What if you just want to add, remove, or redefine a role later? You’ll have to open your source code and change all your role checks to reflect the change in your security model. You’ll have to shut down the application, open the code, test it, and then restart it every time.

In very simple applications this is probably good enough but for larger apps this can be a major problem throughout the life of your application and drive a large maintenance cost for your software.

Permission Check

This is an example of how you do security checks by permission. We want to check if a user has permission to print to laserjet3000n and if they do, then we’ll allow print, otherwise we won’t allow it. This is an example of an instance level permission or instance level authorization.

Again, first you get access to the current user, the Subject. In this case, the domain is printer, the resource is laserjet3000n, and the action is print. Then we pass printer:print:LaserJet4400n to the Subject’s .IsPermitted() method. It will return true or false.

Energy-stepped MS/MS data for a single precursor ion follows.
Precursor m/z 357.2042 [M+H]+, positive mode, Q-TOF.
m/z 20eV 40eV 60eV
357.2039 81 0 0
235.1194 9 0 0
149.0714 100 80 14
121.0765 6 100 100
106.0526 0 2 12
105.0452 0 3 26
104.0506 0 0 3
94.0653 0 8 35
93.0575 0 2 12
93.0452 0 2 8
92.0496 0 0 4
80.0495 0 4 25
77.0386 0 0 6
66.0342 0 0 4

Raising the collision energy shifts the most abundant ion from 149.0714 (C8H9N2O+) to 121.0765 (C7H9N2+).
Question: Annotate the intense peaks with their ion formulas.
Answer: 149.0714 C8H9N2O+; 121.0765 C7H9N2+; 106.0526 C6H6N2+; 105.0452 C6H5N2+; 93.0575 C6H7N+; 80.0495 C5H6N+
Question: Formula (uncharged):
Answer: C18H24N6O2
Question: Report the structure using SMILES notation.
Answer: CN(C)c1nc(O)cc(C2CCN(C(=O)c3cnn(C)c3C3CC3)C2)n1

if ctx.Subject().IsPermitted("printer:print:LaserJet4400n") {
  // allow access
} else {
  // don't allow access
}

You can construct the permission string the way you want as long as your authz.Authorizer knows how to work with it. aah Permission is powerful and intuitive. If you’d like to learn more about them then check out the Understanding Permissions in aah documentation.

Template/View function

aah provides following templates/view function for authorization. You have more flexibility.

  • hasrole
  • hasanyrole
  • hasallroles
  • ispermitted
  • ispermittedall
<html>
<body>
  {{ if ispermitted . "users:manage" }}
    <a href="/manage-users.html">Manage Users</a>
  {{ end }}
</body>
</html>

Acknowledgement

This page documentation includes content from Shiro security library.